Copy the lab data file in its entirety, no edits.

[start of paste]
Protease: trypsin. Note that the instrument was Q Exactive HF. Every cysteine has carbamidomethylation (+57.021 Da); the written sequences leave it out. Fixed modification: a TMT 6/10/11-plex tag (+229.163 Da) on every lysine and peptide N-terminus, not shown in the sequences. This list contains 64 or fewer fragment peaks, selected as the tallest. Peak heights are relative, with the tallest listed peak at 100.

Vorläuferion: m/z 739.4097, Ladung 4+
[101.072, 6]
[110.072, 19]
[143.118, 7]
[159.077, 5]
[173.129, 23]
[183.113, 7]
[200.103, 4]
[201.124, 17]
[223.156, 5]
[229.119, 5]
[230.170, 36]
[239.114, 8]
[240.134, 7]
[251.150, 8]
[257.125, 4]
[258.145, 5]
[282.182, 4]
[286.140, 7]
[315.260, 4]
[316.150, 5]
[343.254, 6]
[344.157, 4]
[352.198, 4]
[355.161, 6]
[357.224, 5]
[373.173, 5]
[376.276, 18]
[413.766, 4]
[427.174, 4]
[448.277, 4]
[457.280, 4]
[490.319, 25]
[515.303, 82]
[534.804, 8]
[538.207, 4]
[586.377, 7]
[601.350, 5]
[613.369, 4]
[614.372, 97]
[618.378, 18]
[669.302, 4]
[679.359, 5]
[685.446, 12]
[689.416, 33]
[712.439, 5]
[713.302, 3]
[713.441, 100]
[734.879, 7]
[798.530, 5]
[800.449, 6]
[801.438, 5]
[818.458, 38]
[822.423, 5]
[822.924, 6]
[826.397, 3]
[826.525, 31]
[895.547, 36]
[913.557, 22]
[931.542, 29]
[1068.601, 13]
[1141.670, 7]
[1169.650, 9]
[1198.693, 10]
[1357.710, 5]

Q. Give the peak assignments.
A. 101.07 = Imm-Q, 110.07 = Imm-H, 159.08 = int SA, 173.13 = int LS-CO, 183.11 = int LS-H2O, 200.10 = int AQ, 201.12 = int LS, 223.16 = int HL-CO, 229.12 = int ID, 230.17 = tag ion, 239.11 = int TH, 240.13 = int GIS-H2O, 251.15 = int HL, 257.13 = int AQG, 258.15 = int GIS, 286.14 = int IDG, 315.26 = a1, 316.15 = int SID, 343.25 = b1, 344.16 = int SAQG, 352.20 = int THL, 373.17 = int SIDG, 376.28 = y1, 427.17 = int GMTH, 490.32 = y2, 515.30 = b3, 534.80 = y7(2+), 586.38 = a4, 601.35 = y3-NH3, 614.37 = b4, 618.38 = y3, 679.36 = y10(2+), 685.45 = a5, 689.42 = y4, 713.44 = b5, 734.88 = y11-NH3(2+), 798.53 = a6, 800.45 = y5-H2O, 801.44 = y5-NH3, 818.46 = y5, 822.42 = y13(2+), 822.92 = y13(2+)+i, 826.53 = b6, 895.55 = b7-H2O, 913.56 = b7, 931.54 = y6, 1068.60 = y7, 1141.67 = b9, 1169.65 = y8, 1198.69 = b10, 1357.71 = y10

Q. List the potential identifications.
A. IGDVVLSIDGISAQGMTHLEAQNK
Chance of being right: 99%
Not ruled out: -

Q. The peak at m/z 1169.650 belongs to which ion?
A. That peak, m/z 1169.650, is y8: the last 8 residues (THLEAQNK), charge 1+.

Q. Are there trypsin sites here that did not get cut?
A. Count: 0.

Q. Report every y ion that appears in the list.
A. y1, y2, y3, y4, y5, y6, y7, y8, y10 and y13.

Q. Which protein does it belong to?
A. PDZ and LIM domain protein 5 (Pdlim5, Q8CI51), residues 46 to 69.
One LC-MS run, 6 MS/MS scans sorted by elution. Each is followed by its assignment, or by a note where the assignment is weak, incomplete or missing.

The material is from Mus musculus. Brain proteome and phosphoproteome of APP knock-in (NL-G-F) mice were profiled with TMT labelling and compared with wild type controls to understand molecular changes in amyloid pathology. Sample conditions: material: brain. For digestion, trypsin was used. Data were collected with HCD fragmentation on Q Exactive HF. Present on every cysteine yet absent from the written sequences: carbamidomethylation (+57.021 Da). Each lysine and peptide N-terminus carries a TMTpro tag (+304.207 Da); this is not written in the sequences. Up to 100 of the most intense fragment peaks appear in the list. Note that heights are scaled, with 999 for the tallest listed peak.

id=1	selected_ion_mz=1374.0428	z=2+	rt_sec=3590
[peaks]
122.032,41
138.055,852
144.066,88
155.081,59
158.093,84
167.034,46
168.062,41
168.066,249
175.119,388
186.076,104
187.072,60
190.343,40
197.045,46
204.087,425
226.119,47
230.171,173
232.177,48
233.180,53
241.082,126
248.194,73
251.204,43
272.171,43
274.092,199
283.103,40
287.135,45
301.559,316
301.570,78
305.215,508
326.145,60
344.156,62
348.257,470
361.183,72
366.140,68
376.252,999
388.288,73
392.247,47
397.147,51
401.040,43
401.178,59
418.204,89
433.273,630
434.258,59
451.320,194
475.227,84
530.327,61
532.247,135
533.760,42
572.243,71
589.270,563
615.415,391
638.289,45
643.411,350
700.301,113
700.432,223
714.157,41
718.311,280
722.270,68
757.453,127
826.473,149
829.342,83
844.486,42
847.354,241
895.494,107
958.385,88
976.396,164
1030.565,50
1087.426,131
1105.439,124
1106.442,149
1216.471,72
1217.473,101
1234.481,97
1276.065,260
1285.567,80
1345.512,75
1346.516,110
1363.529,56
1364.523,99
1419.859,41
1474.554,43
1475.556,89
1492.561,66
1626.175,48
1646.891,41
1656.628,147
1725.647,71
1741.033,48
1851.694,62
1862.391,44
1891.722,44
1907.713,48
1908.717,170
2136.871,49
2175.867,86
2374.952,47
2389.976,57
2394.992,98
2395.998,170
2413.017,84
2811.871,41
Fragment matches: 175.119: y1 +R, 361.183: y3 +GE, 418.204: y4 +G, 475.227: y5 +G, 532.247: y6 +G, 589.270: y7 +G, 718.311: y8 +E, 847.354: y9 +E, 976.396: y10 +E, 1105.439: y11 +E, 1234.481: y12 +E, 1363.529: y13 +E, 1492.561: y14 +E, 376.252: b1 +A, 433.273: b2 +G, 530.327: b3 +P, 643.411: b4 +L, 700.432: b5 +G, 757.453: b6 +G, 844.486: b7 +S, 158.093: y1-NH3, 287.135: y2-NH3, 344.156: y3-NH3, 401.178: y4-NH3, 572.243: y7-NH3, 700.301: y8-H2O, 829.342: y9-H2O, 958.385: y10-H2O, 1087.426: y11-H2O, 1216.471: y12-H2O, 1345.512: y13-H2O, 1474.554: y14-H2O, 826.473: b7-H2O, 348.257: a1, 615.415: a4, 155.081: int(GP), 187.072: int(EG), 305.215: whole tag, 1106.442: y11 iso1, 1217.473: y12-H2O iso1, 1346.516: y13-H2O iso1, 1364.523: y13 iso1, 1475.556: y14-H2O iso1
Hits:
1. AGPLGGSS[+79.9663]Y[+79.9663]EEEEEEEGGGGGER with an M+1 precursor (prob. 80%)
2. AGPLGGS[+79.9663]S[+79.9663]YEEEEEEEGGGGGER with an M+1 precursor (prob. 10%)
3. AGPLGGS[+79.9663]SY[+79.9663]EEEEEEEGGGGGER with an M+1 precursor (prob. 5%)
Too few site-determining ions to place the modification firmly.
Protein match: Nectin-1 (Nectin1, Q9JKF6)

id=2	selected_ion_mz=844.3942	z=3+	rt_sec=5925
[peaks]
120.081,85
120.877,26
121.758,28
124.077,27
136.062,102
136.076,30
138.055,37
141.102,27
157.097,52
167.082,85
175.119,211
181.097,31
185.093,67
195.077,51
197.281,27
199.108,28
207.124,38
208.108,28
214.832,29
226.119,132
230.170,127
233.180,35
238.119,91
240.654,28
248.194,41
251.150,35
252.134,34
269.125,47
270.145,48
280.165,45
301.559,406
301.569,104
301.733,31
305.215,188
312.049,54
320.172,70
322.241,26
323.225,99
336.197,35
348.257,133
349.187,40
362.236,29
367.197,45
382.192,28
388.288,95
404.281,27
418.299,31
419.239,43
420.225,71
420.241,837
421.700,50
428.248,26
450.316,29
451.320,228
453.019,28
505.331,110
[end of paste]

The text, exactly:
Protease: trypsin. Note that the instrument was Q Exactive HF. Every cysteine has carbamidomethylation (+57.021 Da); the written sequences leave it out. Fixed modification: a TMT 6/10/11-plex tag (+229.163 Da) on every lysine and peptide N-terminus, not shown in the sequences. This list contains 64 or fewer fragment peaks, selected as the tallest. Peak heights are relative, with the tallest listed peak at 100.

Vorläuferion: m/z 739.4097, Ladung 4+
[101.072, 6]
[110.072, 19]
[143.118, 7]
[159.077, 5]
[173.129, 23]
[183.113, 7]
[200.103, 4]
[201.124, 17]
[223.156, 5]
[229.119, 5]
[230.170, 36]
[239.114, 8]
[240.134, 7]
[251.150, 8]
[257.125, 4]
[258.145, 5]
[282.182, 4]
[286.140, 7]
[315.260, 4]
[316.150, 5]
[343.254, 6]
[344.157, 4]
[352.198, 4]
[355.161, 6]
[357.224, 5]
[373.173, 5]
[376.276, 18]
[413.766, 4]
[427.174, 4]
[448.277, 4]
[457.280, 4]
[490.319, 25]
[515.303, 82]
[534.804, 8]
[538.207, 4]
[586.377, 7]
[601.350, 5]
[613.369, 4]
[614.372, 97]
[618.378, 18]
[669.302, 4]
[679.359, 5]
[685.446, 12]
[689.416, 33]
[712.439, 5]
[713.302, 3]
[713.441, 100]
[734.879, 7]
[798.530, 5]
[800.449, 6]
[801.438, 5]
[818.458, 38]
[822.423, 5]
[822.924, 6]
[826.397, 3]
[826.525, 31]
[895.547, 36]
[913.557, 22]
[931.542, 29]
[1068.601, 13]
[1141.670, 7]
[1169.650, 9]
[1198.693, 10]
[1357.710, 5]

Q. Give the peak assignments.
A. 101.07 = Imm-Q, 110.07 = Imm-H, 159.08 = int SA, 173.13 = int LS-CO, 183.11 = int LS-H2O, 200.10 = int AQ, 201.12 = int LS, 223.16 = int HL-CO, 229.12 = int ID, 230.17 = tag ion, 239.11 = int TH, 240.13 = int GIS-H2O, 251.15 = int HL, 257.13 = int AQG, 258.15 = int GIS, 286.14 = int IDG, 315.26 = a1, 316.15 = int SID, 343.25 = b1, 344.16 = int SAQG, 352.20 = int THL, 373.17 = int SIDG, 376.28 = y1, 427.17 = int GMTH, 490.32 = y2, 515.30 = b3, 534.80 = y7(2+), 586.38 = a4, 601.35 = y3-NH3, 614.37 = b4, 618.38 = y3, 679.36 = y10(2+), 685.45 = a5, 689.42 = y4, 713.44 = b5, 734.88 = y11-NH3(2+), 798.53 = a6, 800.45 = y5-H2O, 801.44 = y5-NH3, 818.46 = y5, 822.42 = y13(2+), 822.92 = y13(2+)+i, 826.53 = b6, 895.55 = b7-H2O, 913.56 = b7, 931.54 = y6, 1068.60 = y7, 1141.67 = b9, 1169.65 = y8, 1198.69 = b10, 1357.71 = y10

Q. List the potential identifications.
A. IGDVVLSIDGISAQGMTHLEAQNK
Chance of being right: 99%
Not ruled out: -

Q. The peak at m/z 1169.650 belongs to which ion?
A. That peak, m/z 1169.650, is y8: the last 8 residues (THLEAQNK), charge 1+.

Q. Are there trypsin sites here that did not get cut?
A. Count: 0.

Q. Report every y ion that appears in the list.
A. y1, y2, y3, y4, y5, y6, y7, y8, y10 and y13.

Q. Which protein does it belong to?
A. PDZ and LIM domain protein 5 (Pdlim5, Q8CI51), residues 46 to 69.
One LC-MS run, 6 MS/MS scans sorted by elution. Each is followed by its assignment, or by a note where the assignment is weak, incomplete or missing.

The material is from Mus musculus. Brain proteome and phosphoproteome of APP knock-in (NL-G-F) mice were profiled with TMT labelling and compared with wild type controls to understand molecular changes in amyloid pathology. Sample conditions: material: brain. For digestion, trypsin was used. Data were collected with HCD fragmentation on Q Exactive HF. Present on every cysteine yet absent from the written sequences: carbamidomethylation (+57.021 Da). Each lysine and peptide N-terminus carries a TMTpro tag (+304.207 Da); this is not written in the sequences. Up to 100 of the most intense fragment peaks appear in the list. Note that heights are scaled, with 999 for the tallest listed peak.

id=1	selected_ion_mz=1374.0428	z=2+	rt_sec=3590
[peaks]
122.032,41
138.055,852
144.066,88
155.081,59
158.093,84
167.034,46
168.062,41
168.066,249
175.119,388
186.076,104
187.072,60
190.343,40
197.045,46
204.087,425
226.119,47
230.171,173
232.177,48
233.180,53
241.082,126
248.194,73
251.204,43
272.171,43
274.092,199
283.103,40
287.135,45
301.559,316
301.570,78
305.215,508
326.145,60
344.156,62
348.257,470
361.183,72
366.140,68
376.252,999
388.288,73
392.247,47
397.147,51
401.040,43
401.178,59
418.204,89
433.273,630
434.258,59
451.320,194
475.227,84
530.327,61
532.247,135
533.760,42
572.243,71
589.270,563
615.415,391
638.289,45
643.411,350
700.301,113
700.432,223
714.157,41
718.311,280
722.270,68
757.453,127
826.473,149
829.342,83
844.486,42
847.354,241
895.494,107
958.385,88
976.396,164
1030.565,50
1087.426,131
1105.439,124
1106.442,149
1216.471,72
1217.473,101
1234.481,97
1276.065,260
1285.567,80
1345.512,75
1346.516,110
1363.529,56
1364.523,99
1419.859,41
1474.554,43
1475.556,89
1492.561,66
1626.175,48
1646.891,41
1656.628,147
1725.647,71
1741.033,48
1851.694,62
1862.391,44
1891.722,44
1907.713,48
1908.717,170
2136.871,49
2175.867,86
2374.952,47
2389.976,57
2394.992,98
2395.998,170
2413.017,84
2811.871,41
Fragment matches: 175.119: y1 +R, 361.183: y3 +GE, 418.204: y4 +G, 475.227: y5 +G, 532.247: y6 +G, 589.270: y7 +G, 718.311: y8 +E, 847.354: y9 +E, 976.396: y10 +E, 1105.439: y11 +E, 1234.481: y12 +E, 1363.529: y13 +E, 1492.561: y14 +E, 376.252: b1 +A, 433.273: b2 +G, 530.327: b3 +P, 643.411: b4 +L, 700.432: b5 +G, 757.453: b6 +G, 844.486: b7 +S, 158.093: y1-NH3, 287.135: y2-NH3, 344.156: y3-NH3, 401.178: y4-NH3, 572.243: y7-NH3, 700.301: y8-H2O, 829.342: y9-H2O, 958.385: y10-H2O, 1087.426: y11-H2O, 1216.471: y12-H2O, 1345.512: y13-H2O, 1474.554: y14-H2O, 826.473: b7-H2O, 348.257: a1, 615.415: a4, 155.081: int(GP), 187.072: int(EG), 305.215: whole tag, 1106.442: y11 iso1, 1217.473: y12-H2O iso1, 1346.516: y13-H2O iso1, 1364.523: y13 iso1, 1475.556: y14-H2O iso1
Hits:
1. AGPLGGSS[+79.9663]Y[+79.9663]EEEEEEEGGGGGER with an M+1 precursor (prob. 80%)
2. AGPLGGS[+79.9663]S[+79.9663]YEEEEEEEGGGGGER with an M+1 precursor (prob. 10%)
3. AGPLGGS[+79.9663]SY[+79.9663]EEEEEEEGGGGGER with an M+1 precursor (prob. 5%)
Too few site-determining ions to place the modification firmly.
Protein match: Nectin-1 (Nectin1, Q9JKF6)

id=2	selected_ion_mz=844.3942	z=3+	rt_sec=5925
[peaks]
120.081,85
120.877,26
121.758,28
124.077,27
136.062,102
136.076,30
138.055,37
141.102,27
157.097,52
167.082,85
175.119,211
181.097,31
185.093,67
195.077,51
197.281,27
199.108,28
207.124,38
208.108,28
214.832,29
226.119,132
230.170,127
233.180,35
238.119,91
240.654,28
248.194,41
251.150,35
252.134,34
269.125,47
270.145,48
280.165,45
301.559,406
301.569,104
301.733,31
305.215,188
312.049,54
320.172,70
322.241,26
323.225,99
336.197,35
348.257,133
349.187,40
362.236,29
367.197,45
382.192,28
388.288,95
404.281,27
418.299,31
419.239,43
420.225,71
420.241,837
421.700,50
428.248,26
450.316,29
451.320,228
453.019,28
505.331,110